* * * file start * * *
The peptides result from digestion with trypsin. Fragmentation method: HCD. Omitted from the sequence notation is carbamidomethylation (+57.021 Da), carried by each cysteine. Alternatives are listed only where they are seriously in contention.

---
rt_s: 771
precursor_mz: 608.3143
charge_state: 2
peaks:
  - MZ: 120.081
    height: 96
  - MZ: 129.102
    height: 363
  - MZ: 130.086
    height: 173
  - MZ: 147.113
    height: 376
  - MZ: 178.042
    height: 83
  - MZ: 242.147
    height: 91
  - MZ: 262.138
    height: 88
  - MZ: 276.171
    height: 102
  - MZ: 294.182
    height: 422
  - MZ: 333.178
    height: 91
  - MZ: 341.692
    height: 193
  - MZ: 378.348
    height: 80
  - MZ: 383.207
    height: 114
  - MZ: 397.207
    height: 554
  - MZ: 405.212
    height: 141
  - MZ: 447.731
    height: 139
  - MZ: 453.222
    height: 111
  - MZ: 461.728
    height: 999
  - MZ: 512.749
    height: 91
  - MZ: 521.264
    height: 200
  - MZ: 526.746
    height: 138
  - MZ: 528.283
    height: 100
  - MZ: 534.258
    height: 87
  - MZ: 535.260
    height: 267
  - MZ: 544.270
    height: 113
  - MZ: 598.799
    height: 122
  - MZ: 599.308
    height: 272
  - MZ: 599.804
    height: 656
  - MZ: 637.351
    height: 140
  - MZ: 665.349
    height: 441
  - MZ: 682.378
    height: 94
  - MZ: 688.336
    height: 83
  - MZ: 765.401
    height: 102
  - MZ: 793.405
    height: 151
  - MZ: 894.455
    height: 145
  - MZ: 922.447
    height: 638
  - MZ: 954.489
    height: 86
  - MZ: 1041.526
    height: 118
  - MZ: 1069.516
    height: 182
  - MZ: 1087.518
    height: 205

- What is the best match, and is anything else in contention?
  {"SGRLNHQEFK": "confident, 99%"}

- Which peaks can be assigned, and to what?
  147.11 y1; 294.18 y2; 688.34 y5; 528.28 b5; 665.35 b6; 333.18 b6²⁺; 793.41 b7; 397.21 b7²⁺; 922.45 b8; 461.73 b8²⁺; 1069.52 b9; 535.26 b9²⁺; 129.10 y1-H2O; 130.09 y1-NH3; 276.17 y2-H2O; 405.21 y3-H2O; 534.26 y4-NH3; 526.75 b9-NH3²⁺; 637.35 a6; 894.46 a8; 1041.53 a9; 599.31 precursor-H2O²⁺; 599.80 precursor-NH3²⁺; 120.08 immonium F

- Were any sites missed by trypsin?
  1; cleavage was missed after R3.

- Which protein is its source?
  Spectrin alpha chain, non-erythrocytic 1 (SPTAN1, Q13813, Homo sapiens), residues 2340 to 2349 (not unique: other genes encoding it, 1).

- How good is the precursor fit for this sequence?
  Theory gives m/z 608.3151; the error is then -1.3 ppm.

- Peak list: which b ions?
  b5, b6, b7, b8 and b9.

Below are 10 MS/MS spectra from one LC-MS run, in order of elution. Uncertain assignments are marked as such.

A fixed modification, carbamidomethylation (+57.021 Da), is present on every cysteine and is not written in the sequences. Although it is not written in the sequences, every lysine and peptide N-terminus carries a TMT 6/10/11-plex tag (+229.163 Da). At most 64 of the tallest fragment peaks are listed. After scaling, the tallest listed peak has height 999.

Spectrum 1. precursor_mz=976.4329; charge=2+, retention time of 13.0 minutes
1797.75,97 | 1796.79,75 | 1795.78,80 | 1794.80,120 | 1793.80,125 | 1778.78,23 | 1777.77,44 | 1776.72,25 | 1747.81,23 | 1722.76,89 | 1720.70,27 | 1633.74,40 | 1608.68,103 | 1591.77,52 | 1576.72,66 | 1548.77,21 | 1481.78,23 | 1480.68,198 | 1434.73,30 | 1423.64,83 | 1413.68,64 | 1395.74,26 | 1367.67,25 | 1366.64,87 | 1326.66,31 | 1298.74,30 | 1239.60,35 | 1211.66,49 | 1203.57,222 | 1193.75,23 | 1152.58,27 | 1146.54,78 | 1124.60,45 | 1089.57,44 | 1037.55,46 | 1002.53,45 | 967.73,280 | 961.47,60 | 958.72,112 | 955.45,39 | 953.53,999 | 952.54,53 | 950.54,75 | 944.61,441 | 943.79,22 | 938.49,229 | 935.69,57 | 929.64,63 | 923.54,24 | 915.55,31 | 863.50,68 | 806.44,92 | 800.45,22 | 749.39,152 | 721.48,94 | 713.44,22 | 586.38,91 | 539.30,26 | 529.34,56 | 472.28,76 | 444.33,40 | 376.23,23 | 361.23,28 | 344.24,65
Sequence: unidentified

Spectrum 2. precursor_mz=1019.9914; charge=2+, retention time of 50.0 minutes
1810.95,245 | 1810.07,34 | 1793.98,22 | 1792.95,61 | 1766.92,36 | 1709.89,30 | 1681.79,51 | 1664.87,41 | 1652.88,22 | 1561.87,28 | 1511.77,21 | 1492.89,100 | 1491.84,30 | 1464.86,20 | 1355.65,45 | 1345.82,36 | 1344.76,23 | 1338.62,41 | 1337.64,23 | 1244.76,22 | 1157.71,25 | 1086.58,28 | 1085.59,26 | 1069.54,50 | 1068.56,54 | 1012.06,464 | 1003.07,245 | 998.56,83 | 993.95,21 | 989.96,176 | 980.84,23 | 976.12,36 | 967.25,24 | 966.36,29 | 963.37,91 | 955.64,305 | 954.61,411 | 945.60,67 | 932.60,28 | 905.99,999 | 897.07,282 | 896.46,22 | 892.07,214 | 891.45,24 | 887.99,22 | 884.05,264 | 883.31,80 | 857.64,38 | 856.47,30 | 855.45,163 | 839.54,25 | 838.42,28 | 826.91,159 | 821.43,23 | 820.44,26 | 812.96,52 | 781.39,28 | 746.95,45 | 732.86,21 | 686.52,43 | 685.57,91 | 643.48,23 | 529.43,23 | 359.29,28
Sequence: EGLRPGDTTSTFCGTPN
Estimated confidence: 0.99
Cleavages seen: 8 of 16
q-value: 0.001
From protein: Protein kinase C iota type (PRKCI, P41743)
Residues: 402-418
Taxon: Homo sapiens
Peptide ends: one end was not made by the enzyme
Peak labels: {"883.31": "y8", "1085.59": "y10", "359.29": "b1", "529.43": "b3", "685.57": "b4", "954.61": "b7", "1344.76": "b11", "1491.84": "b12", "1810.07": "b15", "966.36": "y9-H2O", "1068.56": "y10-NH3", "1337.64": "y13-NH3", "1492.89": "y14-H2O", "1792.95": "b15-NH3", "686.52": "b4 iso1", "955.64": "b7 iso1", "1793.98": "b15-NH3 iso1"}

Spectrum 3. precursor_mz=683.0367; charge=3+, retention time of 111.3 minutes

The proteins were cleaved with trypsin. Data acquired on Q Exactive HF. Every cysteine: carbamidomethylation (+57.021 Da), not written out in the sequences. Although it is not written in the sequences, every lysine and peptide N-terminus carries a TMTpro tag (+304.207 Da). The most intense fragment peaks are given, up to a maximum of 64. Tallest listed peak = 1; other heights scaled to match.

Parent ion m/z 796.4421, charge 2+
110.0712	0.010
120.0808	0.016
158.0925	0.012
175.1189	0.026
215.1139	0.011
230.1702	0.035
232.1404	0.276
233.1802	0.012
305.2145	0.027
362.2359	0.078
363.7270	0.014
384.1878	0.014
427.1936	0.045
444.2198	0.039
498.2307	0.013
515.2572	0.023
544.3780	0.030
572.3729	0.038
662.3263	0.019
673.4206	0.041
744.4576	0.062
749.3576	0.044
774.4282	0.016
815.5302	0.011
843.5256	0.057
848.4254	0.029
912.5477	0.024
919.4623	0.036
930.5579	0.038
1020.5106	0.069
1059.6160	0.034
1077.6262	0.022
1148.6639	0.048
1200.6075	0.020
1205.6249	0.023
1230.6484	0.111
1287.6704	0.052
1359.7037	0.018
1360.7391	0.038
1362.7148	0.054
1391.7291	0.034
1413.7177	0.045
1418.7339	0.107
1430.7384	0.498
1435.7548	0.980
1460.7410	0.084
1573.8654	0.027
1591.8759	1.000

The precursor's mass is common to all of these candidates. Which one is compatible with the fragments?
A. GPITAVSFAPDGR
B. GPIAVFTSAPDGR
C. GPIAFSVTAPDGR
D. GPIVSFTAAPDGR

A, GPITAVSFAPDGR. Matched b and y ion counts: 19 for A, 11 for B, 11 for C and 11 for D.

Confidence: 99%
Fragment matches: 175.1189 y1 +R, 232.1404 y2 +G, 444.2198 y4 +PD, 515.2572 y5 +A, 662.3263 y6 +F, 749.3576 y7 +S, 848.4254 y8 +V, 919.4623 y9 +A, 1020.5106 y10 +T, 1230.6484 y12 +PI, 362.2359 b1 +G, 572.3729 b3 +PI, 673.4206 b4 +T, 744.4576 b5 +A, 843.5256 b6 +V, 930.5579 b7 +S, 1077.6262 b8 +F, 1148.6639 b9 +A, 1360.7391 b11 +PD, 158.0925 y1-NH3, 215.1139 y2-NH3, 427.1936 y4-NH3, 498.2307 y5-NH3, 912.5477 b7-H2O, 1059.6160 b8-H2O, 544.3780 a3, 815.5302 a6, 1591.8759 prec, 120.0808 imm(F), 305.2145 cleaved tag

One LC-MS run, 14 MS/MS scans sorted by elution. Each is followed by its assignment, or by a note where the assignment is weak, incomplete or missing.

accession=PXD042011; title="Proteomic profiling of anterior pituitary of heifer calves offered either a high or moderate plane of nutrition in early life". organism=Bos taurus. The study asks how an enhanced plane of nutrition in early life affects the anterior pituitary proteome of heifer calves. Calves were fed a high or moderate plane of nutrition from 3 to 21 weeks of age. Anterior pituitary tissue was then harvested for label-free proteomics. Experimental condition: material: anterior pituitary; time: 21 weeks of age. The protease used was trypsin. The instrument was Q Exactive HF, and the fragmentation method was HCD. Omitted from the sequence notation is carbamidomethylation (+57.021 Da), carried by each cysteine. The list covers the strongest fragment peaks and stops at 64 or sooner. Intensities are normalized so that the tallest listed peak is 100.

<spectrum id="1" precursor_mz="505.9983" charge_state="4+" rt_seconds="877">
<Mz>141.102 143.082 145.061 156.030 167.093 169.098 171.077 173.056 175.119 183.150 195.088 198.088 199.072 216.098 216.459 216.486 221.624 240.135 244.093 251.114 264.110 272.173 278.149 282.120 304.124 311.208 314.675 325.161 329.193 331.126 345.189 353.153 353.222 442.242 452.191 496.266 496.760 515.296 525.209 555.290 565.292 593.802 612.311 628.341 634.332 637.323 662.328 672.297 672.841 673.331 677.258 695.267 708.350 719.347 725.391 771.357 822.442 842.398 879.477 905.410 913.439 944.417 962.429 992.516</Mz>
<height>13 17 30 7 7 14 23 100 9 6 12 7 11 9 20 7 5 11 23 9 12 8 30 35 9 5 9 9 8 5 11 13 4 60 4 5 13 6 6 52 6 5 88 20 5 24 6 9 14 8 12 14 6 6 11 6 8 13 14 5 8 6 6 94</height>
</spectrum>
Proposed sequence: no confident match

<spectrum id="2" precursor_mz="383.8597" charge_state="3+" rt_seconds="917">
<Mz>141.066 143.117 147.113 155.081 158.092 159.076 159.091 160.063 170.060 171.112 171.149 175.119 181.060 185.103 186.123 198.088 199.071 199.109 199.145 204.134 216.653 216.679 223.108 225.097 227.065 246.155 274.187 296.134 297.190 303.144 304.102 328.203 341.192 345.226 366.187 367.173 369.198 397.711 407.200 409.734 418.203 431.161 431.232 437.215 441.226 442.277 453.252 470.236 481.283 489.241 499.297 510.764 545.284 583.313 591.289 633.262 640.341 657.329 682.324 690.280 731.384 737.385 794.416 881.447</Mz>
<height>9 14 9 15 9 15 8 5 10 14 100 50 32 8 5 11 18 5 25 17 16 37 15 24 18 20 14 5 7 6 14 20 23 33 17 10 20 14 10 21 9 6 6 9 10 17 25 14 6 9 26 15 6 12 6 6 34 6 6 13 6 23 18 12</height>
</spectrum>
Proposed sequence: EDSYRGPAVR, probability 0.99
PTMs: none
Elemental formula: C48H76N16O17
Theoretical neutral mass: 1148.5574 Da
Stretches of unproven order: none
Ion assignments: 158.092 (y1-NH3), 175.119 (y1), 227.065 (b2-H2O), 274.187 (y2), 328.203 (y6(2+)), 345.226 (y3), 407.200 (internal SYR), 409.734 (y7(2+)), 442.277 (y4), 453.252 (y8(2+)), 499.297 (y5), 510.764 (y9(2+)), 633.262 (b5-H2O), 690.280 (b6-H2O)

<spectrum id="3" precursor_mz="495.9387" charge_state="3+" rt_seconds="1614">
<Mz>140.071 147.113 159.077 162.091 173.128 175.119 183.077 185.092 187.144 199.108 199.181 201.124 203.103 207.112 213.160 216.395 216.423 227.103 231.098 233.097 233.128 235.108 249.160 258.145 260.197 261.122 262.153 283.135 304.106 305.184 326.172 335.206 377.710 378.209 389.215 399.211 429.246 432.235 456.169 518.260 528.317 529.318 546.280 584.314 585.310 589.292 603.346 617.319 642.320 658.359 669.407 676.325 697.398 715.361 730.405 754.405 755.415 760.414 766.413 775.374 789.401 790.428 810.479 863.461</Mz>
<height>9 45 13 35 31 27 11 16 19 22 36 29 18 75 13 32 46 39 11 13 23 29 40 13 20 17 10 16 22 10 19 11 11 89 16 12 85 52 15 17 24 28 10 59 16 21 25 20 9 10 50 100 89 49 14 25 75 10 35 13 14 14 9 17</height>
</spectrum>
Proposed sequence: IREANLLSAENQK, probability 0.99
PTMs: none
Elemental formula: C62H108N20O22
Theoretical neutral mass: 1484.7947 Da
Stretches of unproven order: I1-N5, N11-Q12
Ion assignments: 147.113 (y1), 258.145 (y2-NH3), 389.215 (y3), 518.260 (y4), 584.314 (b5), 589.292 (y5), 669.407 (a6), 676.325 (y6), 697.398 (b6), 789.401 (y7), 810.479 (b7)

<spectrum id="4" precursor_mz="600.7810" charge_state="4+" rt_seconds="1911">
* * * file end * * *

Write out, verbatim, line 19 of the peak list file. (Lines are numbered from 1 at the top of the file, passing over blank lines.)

  - MZ: 262.138